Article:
Hanbidge works to bring Dolly Parton’s Imagination Library to Pennsylvania

BLUE BELL, March 7 – State Rep. Liz Hanbidge, D-Montgomery, introduced legislation to bring Dolly Parton’s Imagination Library to Pennsylvania – putting free books into the hands of hundreds of thousands of children.

The Imagination Library program mails age-appropriate books to children from birth to age 5, regardless of household income. Hanbidge’s legislation, H.B. 2025, would add Pennsylvania to the program’s worldwide roster by amending the Public School Code, establishing the Statewide Imagination Library Program and the Imagination Library of Pennsylvania Restricted Account. The cost for the program would amount to about $13 per child.

“Children participating in the Imagination Library show increased readiness for kindergarten and maintain higher reading achievement scores through ninth grade compared to their non-participating peers,” Hanbidge said. “Reading is a staple of our world, society and history. By introducing people to books at a young age, we can show them the joys and pleasure of reading instead of it being perceived as a chore. I am so proud to introduce this legislation alongside Senators Carolyn Comitta, John Kane and Maria Collett to get books into the hands of all Pennsylvania children from birth to age 5.”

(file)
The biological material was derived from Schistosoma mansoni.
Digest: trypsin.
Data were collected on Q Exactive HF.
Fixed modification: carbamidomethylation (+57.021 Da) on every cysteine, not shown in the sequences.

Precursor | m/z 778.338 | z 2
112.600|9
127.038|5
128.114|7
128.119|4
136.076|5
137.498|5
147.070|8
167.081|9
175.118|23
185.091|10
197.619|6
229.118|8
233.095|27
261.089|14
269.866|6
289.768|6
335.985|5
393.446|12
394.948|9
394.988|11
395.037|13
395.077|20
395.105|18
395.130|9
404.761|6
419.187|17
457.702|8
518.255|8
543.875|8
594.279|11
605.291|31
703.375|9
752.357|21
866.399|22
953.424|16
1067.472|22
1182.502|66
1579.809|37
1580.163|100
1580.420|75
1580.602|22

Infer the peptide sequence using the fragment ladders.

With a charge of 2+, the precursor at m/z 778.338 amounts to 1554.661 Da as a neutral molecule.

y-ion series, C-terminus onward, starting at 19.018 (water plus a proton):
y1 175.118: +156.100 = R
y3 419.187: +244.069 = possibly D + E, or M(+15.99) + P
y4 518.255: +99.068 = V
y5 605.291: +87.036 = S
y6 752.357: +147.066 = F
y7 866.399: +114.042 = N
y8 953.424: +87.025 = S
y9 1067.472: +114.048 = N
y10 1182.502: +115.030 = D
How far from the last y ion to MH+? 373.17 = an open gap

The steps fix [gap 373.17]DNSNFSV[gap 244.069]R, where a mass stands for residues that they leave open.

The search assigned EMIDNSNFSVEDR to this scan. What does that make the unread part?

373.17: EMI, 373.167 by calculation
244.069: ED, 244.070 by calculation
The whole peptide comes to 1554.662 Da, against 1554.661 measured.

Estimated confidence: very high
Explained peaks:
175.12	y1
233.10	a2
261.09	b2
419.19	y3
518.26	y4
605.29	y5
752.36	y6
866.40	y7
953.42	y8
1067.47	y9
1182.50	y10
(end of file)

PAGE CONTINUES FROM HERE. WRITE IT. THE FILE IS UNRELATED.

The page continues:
House Bill 2025 currently awaits consideration in the House Education Committee. The companion bill, S.B. 1097, is circulating for additional co-sponsors.

Currently, more than 53,000 Pennsylvania children are enrolled in the Imagination Library across 44 counties. However, there are approximately 700,000 eligible children in the commonwealth.

As of 2023, 20 states have enacted laws to establish statewide Imagination Library programs and, every month, over 2 million children receive a free book through these initiatives. Past studies regarding the program in other states have indicated that children receiving Imagination Library books have become more enthusiastic about reading, read more regularly with their families, and are more prepared students by the time they enroll in kindergarten.